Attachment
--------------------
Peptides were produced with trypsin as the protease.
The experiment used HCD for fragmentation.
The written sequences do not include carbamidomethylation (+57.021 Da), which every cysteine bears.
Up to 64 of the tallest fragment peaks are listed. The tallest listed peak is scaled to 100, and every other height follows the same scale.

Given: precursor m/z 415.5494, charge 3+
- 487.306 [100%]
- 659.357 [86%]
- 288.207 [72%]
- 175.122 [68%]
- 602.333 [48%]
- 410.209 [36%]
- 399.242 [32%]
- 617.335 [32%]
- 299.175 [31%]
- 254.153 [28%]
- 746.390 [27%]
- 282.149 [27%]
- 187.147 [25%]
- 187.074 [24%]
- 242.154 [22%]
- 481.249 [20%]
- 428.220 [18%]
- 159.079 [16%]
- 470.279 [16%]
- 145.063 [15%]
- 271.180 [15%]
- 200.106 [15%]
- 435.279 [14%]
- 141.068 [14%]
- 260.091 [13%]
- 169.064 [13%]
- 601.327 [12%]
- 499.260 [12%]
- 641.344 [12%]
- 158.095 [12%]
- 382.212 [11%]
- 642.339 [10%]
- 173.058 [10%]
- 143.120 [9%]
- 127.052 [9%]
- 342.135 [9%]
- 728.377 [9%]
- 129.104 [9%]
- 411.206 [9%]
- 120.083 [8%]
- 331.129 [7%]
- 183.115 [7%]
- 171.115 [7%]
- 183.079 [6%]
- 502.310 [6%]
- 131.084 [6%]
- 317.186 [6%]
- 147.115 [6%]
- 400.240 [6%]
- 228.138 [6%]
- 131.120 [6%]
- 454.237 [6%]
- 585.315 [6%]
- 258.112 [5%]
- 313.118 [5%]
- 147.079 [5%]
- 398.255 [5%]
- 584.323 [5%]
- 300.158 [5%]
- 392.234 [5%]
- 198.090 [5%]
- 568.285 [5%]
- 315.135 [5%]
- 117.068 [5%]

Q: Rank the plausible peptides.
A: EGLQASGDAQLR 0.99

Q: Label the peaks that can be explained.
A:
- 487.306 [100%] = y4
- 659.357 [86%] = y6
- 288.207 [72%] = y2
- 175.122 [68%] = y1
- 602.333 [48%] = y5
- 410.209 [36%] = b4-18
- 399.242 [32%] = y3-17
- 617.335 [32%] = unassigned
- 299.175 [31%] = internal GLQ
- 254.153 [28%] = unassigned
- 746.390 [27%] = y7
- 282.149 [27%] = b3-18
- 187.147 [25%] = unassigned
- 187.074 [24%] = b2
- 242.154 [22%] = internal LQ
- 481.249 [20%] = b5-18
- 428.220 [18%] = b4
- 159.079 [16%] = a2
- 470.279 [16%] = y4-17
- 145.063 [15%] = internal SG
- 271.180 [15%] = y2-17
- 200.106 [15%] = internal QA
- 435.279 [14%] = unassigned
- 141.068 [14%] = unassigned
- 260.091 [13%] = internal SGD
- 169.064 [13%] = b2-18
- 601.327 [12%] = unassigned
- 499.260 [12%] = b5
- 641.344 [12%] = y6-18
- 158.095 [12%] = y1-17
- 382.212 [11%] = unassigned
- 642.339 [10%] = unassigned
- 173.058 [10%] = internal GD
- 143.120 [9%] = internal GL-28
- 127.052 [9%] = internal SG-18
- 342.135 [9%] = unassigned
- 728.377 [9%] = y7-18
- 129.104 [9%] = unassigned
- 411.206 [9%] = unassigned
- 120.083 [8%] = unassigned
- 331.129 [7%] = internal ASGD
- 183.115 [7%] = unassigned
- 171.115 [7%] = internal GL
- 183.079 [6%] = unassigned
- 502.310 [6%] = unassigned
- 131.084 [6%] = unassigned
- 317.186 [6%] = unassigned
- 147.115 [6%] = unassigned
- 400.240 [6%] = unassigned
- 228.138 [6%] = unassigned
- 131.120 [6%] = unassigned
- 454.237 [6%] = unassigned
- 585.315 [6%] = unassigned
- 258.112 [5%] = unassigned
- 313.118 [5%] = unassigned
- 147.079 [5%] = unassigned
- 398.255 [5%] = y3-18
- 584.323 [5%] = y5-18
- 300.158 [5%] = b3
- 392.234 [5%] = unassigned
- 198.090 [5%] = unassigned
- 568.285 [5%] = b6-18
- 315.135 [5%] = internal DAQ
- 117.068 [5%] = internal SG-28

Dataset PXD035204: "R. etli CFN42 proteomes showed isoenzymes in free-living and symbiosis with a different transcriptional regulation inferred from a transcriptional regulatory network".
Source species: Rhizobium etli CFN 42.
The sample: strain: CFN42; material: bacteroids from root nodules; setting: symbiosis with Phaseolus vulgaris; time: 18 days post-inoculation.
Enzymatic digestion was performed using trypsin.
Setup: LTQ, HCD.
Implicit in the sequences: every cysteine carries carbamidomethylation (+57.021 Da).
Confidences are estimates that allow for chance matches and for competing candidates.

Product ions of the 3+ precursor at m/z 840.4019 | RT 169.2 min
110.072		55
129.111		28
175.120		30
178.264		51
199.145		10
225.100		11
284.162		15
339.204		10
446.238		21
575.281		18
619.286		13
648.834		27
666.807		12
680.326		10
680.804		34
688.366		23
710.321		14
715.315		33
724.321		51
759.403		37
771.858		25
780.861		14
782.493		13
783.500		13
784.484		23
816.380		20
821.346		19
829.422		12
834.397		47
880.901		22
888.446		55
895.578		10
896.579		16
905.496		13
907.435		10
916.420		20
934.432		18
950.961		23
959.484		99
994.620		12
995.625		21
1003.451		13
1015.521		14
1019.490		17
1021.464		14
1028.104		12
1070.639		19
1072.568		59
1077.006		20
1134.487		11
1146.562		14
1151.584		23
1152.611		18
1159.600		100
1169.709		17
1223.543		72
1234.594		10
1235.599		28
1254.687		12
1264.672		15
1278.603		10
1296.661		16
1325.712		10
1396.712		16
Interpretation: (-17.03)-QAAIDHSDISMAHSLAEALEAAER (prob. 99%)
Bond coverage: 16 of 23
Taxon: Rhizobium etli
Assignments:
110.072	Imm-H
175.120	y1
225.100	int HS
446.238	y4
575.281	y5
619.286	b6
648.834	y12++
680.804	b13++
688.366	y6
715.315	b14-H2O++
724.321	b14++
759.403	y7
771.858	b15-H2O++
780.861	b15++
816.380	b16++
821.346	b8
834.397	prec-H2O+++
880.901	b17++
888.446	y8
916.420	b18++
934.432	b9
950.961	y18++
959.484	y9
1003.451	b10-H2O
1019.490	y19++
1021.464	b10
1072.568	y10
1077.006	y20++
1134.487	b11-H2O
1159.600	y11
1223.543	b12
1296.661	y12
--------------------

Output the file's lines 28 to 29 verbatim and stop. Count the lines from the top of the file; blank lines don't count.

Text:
- 435.279 [14%]
- 141.068 [14%]